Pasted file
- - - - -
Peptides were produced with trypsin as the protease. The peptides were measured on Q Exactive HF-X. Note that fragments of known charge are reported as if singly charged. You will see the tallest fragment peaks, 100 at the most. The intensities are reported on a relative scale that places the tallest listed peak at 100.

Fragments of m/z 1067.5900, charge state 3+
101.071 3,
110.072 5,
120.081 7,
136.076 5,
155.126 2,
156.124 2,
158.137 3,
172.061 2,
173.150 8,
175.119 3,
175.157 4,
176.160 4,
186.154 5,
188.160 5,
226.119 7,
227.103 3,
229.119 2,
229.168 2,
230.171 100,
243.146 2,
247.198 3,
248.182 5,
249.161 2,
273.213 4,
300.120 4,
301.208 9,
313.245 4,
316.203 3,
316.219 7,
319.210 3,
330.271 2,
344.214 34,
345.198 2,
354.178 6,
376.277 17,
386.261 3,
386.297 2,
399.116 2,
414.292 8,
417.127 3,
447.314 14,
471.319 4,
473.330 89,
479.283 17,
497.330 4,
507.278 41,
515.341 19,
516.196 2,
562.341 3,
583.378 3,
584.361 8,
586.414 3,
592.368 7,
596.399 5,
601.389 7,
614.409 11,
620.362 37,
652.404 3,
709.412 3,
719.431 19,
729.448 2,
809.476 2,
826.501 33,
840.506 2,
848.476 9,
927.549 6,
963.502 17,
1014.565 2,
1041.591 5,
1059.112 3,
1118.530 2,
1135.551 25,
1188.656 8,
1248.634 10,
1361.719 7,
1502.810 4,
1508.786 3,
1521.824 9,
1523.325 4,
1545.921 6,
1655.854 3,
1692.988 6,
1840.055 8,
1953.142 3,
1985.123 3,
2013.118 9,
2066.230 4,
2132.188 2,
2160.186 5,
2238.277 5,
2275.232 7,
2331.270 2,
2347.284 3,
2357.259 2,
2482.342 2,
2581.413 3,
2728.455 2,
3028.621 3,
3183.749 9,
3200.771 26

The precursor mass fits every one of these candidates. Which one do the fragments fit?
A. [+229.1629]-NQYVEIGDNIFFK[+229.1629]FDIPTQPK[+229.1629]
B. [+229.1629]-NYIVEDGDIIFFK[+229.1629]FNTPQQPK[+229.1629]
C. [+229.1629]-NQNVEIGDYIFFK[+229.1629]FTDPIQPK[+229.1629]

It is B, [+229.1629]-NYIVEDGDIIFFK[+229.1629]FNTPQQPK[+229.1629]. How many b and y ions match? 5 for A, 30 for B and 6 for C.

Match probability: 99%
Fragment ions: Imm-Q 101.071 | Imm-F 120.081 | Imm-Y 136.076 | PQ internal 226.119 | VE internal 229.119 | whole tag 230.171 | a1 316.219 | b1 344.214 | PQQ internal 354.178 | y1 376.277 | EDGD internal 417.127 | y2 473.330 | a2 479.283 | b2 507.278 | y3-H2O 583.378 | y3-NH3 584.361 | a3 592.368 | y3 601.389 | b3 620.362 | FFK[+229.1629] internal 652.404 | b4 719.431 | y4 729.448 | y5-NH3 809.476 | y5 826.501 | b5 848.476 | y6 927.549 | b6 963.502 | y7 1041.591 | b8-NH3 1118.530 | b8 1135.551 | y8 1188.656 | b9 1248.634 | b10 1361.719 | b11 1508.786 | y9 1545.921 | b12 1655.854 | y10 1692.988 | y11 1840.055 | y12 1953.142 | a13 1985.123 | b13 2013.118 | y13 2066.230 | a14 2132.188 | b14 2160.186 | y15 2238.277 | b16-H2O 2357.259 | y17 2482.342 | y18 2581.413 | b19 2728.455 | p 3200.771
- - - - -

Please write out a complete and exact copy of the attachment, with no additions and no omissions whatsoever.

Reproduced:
Peptides were produced with trypsin as the protease. The peptides were measured on Q Exactive HF-X. Note that fragments of known charge are reported as if singly charged. You will see the tallest fragment peaks, 100 at the most. The intensities are reported on a relative scale that places the tallest listed peak at 100.

Fragments of m/z 1067.5900, charge state 3+
101.071 3,
110.072 5,
120.081 7,
136.076 5,
155.126 2,
156.124 2,
158.137 3,
172.061 2,
173.150 8,
175.119 3,
175.157 4,
176.160 4,
186.154 5,
188.160 5,
226.119 7,
227.103 3,
229.119 2,
229.168 2,
230.171 100,
243.146 2,
247.198 3,
248.182 5,
249.161 2,
273.213 4,
300.120 4,
301.208 9,
313.245 4,
316.203 3,
316.219 7,
319.210 3,
330.271 2,
344.214 34,
345.198 2,
354.178 6,
376.277 17,
386.261 3,
386.297 2,
399.116 2,
414.292 8,
417.127 3,
447.314 14,
471.319 4,
473.330 89,
479.283 17,
497.330 4,
507.278 41,
515.341 19,
516.196 2,
562.341 3,
583.378 3,
584.361 8,
586.414 3,
592.368 7,
596.399 5,
601.389 7,
614.409 11,
620.362 37,
652.404 3,
709.412 3,
719.431 19,
729.448 2,
809.476 2,
826.501 33,
840.506 2,
848.476 9,
927.549 6,
963.502 17,
1014.565 2,
1041.591 5,
1059.112 3,
1118.530 2,
1135.551 25,
1188.656 8,
1248.634 10,
1361.719 7,
1502.810 4,
1508.786 3,
1521.824 9,
1523.325 4,
1545.921 6,
1655.854 3,
1692.988 6,
1840.055 8,
1953.142 3,
1985.123 3,
2013.118 9,
2066.230 4,
2132.188 2,
2160.186 5,
2238.277 5,
2275.232 7,
2331.270 2,
2347.284 3,
2357.259 2,
2482.342 2,
2581.413 3,
2728.455 2,
3028.621 3,
3183.749 9,
3200.771 26

The precursor mass fits every one of these candidates. Which one do the fragments fit?
A. [+229.1629]-NQYVEIGDNIFFK[+229.1629]FDIPTQPK[+229.1629]
B. [+229.1629]-NYIVEDGDIIFFK[+229.1629]FNTPQQPK[+229.1629]
C. [+229.1629]-NQNVEIGDYIFFK[+229.1629]FTDPIQPK[+229.1629]

It is B, [+229.1629]-NYIVEDGDIIFFK[+229.1629]FNTPQQPK[+229.1629]. How many b and y ions match? 5 for A, 30 for B and 6 for C.

Match probability: 99%
Fragment ions: Imm-Q 101.071 | Imm-F 120.081 | Imm-Y 136.076 | PQ internal 226.119 | VE internal 229.119 | whole tag 230.171 | a1 316.219 | b1 344.214 | PQQ internal 354.178 | y1 376.277 | EDGD internal 417.127 | y2 473.330 | a2 479.283 | b2 507.278 | y3-H2O 583.378 | y3-NH3 584.361 | a3 592.368 | y3 601.389 | b3 620.362 | FFK[+229.1629] internal 652.404 | b4 719.431 | y4 729.448 | y5-NH3 809.476 | y5 826.501 | b5 848.476 | y6 927.549 | b6 963.502 | y7 1041.591 | b8-NH3 1118.530 | b8 1135.551 | y8 1188.656 | b9 1248.634 | b10 1361.719 | b11 1508.786 | y9 1545.921 | b12 1655.854 | y10 1692.988 | y11 1840.055 | y12 1953.142 | a13 1985.123 | b13 2013.118 | y13 2066.230 | a14 2132.188 | b14 2160.186 | y15 2238.277 | b16-H2O 2357.259 | y17 2482.342 | y18 2581.413 | b19 2728.455 | p 3200.771